Man's warning after 'incredibly dangerous' stunt at Aussie beach goes viral

Tiktoker Julian Obayd who makes videos of himself handling venomous blue dragons was hospitalised due to severe pain from several stings.

A Queensland TikTok star says he was hospitalised after suffering excruciating pain from attempting to rescue dozens of blue dragons at a Gold Coast beach and is warning his followers not to follow in his footsteps.

With his body disfigured by welts, 22-year-old Julian Obayd says he checked himself into emergency on Monday, a day after he was stung. “My life flashed before my eyes,” he told Yahoo News Australia.

“I freaked out because it kept getting progressively worse,” he revealed. “They were creeping up, these red marks all over my body. They were pretty weird.”

Julian Obayd (centre) said the stings were the worst he has ever experienced. Source: TikTok
Julian Obayd (centre) said the stings were the worst he has ever experienced. Source: TikTok

Unprecedented numbers of brightly coloured, venomous blue dragons have been washing up on beaches across NSW and Queensland in 2023 drawing increased media attention. Although not usually fatal, interactions can be many times worse than bluebottle stings.

Julian had been making a video for his popular TikTok channel which promotes conservation and his interest in marine biology. After rescuing a number of blue dragons which were dying on the sand, he placed them inside a pool of water to recover.

His video shows him gently scooping them with his hand. "Guys, by the way, never try this. This is incredibly dangerous even for a professional," he says in the video.

After describing them as "chill", he says he was stung, possibly three or four times. The TikTok video then cuts to him lying in a hospital bed.

Pain worsens after Julian is bitten by another sea creature

Julian told Yahoo News Australia he initially brushed the pain off as not too serious and set out to find something for the blue dragons to eat so they had the strength to be set free. Capturing their favourite prey, venomous blue bottle jellyfish, Julian says he was attacked once again: “I think I got stung three or four times in one day."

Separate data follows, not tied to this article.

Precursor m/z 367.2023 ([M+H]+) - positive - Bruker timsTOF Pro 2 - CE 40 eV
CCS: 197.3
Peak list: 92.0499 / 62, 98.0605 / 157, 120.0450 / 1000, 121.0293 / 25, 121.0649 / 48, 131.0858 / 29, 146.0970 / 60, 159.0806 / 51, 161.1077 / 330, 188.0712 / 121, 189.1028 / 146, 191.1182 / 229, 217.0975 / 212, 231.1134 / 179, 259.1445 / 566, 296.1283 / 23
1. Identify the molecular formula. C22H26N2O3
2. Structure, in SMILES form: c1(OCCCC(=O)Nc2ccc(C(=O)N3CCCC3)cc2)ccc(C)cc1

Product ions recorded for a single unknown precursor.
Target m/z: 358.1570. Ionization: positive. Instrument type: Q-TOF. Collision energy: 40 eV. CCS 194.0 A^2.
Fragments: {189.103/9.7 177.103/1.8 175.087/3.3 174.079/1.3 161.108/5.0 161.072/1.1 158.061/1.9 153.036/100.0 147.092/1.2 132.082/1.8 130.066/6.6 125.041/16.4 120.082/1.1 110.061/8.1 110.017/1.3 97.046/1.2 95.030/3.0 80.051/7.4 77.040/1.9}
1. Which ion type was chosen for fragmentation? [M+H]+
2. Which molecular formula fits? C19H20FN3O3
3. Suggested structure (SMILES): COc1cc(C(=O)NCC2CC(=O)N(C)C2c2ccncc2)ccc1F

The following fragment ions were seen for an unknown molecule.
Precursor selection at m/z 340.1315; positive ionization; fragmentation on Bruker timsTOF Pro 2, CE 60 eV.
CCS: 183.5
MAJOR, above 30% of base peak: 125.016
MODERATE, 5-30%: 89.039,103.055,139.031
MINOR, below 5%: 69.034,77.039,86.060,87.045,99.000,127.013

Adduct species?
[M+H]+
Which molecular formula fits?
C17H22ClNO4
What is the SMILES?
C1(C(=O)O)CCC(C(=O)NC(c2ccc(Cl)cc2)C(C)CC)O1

Describing himself as “something of a pain connoisseur” because he is frequently hurt while filming his videos, Julian conceded this time “was different”. “It was like a tingling feeling everywhere and it hurt to move around,” he said.

This is the third time Julian says he has been hospitalised from blue dragon stings, but he continues to be fascinated with them. However, he thinks it's important his loyal followers realise they should not emulate his on-camera behaviour.

“My heart was super fast when I came into hospital, but I'm not sure if that was because I was stressing,” he said. “I told them what happened and they said: You’re so dumb.”

After being given painkillers and an injection that made “everything go happy”, Julian says he was made to rest in hospital overnight. “It’s the worst sting I’ve had, I was being pretty stupid.”

Julian concerned risky behaviour could see TikTok account cancelled

After Julian's blue dragon video cracked 18 million views, he says he became concerned his account could be shut down because it could be seen to be encouraging dangerous onscreen behaviour.

His other videos have included kissing a venomous stonefish and biting into dead bluebottle jellyfish. Feeling at risk of losing over 520,000 followers, Julian said he felt forced into making a video saying he wasn't actually stung and his hospital stay was unrelated.

But pictures supplied by Julian show welts on his arms and chest which he says were actually from the blue dragon stings.

Two images showing the stings on a human arm and chest.
Julian says he was stung by blue dragons this month and admitted to hospital. Source: Supplied

Julian says close friends and mentors have told him to stop making dangerous videos because they are concerned about his behaviour and safety.

Worried about the rising heat, he now plans to "lay low" for a bit. While his long-term goal is to have a career in marine biology, in the meantime TikTok helps him reach and educate a massive audience about the oceans.

Such a large, engaged following would be craved by many experienced academics who feel pressure to converse with the public and educate through the media. How the 22-year-old continues to share his passion safely is a work in progress. "You only become well-known for doing more exciting things, but I'd be doing this if there wasn't social media."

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